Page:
MANCHESTER, England — When the Islamic State overran the Iraqi town of Qaraqosh last August, one of the priests there jumped into his car and joined the exodus of Christians on the road east in the hope of reaching the safety of Kurdish-controlled territory.
Little did Fr. Bashar Kthea, a Syriac Catholic priest, know that for the next three months that car would be his home, the place where he would sleep, eat and keep his few possessions.
He now lives with fellow priests and ministers to more than 1,700 predominantly Syriac Catholic families who occupy a part of the refugee camp at Ankawa, near the Kurdish capital of Irbil, which has become known as the “Youth Center.”
It must have struck him that their present situation is little better — and in some ways perhaps worse — than his own nearly a year ago.
The 39-year-old priest’s witness of the squalor and frustrations that Iraqi Christians continue to face after nearly a year in the camp was relayed to Catholic News Service through fellow refugee Sahar Mansour, a Chaldean Catholic from Mosul in a July email.
Fr. Kthea finds that refugees in the Youth Center live in over-crowded single-room caravans, or trailers, usually averaging about eight occupants.
Very often, two smaller families will be made to share one trailer, where all privacy is lost and there is little chance to speak freely among themselves. Most occupants sleep on the floor because there are neither enough beds nor any space to put them.
When any of the adults wants to change clothes, it usually means everyone else must leave the trailer.
In situations for families with babies, crying causes nearly everyone to lose sleep unless a parent takes the child outside.
Family members spend most of their daytime and evenings in the caravans because employment opportunities are few. Those who have found work at times complain that the local Kurds who recruited them declined to pay for their labor.
Instead, they remain almost totally dependent on overseas aid and upon the church, though some are beginning to lay out stalls selling goods at prices lower than the local stores, an indication perhaps of a burgeoning black market.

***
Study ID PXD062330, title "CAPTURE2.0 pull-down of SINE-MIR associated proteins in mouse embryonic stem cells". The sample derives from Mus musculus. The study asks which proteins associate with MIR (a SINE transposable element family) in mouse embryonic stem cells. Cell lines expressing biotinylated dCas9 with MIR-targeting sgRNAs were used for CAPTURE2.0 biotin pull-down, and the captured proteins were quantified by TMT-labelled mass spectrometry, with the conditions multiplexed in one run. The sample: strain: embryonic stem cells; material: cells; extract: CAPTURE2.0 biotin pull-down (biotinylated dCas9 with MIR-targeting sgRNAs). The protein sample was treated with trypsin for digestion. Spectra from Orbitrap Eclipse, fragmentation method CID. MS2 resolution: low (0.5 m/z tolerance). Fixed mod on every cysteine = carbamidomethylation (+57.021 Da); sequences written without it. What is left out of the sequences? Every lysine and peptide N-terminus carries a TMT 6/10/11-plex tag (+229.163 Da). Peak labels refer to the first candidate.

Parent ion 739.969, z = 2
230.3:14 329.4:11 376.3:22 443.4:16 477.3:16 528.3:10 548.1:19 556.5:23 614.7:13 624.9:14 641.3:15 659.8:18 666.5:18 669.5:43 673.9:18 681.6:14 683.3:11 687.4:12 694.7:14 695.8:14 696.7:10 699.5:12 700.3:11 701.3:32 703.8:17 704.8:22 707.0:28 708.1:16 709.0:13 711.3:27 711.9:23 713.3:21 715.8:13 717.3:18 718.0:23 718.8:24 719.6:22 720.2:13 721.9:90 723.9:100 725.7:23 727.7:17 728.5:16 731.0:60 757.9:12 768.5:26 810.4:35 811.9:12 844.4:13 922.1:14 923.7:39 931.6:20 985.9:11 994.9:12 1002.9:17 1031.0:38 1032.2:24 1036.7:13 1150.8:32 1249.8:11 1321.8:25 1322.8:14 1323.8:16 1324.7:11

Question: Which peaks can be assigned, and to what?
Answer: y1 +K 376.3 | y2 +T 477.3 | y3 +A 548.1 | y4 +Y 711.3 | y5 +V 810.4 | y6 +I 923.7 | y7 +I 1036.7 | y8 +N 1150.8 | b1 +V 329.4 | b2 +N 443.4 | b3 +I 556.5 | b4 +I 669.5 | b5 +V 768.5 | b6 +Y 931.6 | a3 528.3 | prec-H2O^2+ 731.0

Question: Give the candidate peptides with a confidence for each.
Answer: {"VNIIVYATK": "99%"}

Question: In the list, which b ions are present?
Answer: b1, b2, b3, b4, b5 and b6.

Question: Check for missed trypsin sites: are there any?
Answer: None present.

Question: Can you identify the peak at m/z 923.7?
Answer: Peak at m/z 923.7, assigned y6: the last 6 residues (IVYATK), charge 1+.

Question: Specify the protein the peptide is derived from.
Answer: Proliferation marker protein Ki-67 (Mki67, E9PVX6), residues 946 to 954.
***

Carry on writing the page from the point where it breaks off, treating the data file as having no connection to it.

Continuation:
Sahar wrote that Fr. Kthea explained that the lack of work, particularly for the young, was creating “moral corruption, which was not known before.”
In such cramped conditions, Fr. Kthea reported that previously strong marriages are increasingly under pressure with husbands and wives “losing patience” with each other, while neighbors begin to grumble, gossip and give in to envy.
A sense of hopelessness has engulfed even the young, including university students who can no longer study and engaged couples who hoped to marry but have effectively found themselves homeless.
“The majority of the young people are thinking to not stay in Irbil anymore and they do their best to flee,” Sahar wrote. “They tell me things like there is no future here and they can see no future, (they say) that ‘we lost one year from our life and that life is important, valuable and it is worth living, but not to live it like this.'”
The caravans have no toilets or running water, meaning the displaced people must use common facilities for showering or using a lavatory.
The arrangement often results in long lines of women dressed in pajamas, with some unable to wait long enough to use a toilet, Sahar reported.
Nor is there air conditioning in the caravans, leaving occupants to swelter in temperatures as high as 125 degrees. They fan themselves with anything they can find — usually a kitchen tray or a wad of paper.
“When you talk to Fr. Bashar, you notice that he is fatigued, exhausted,” Sahar said. “You can easily notice the bitterness in Fr. Bashar’s face or in his voice, but he works with total dedication.”
“He always says that we are created in order to work, that we are soldiers of Christ, that we want to cultivate love and peace, that we want future generations to live better than we lived, and that we do not want to inherit the culture of violence.”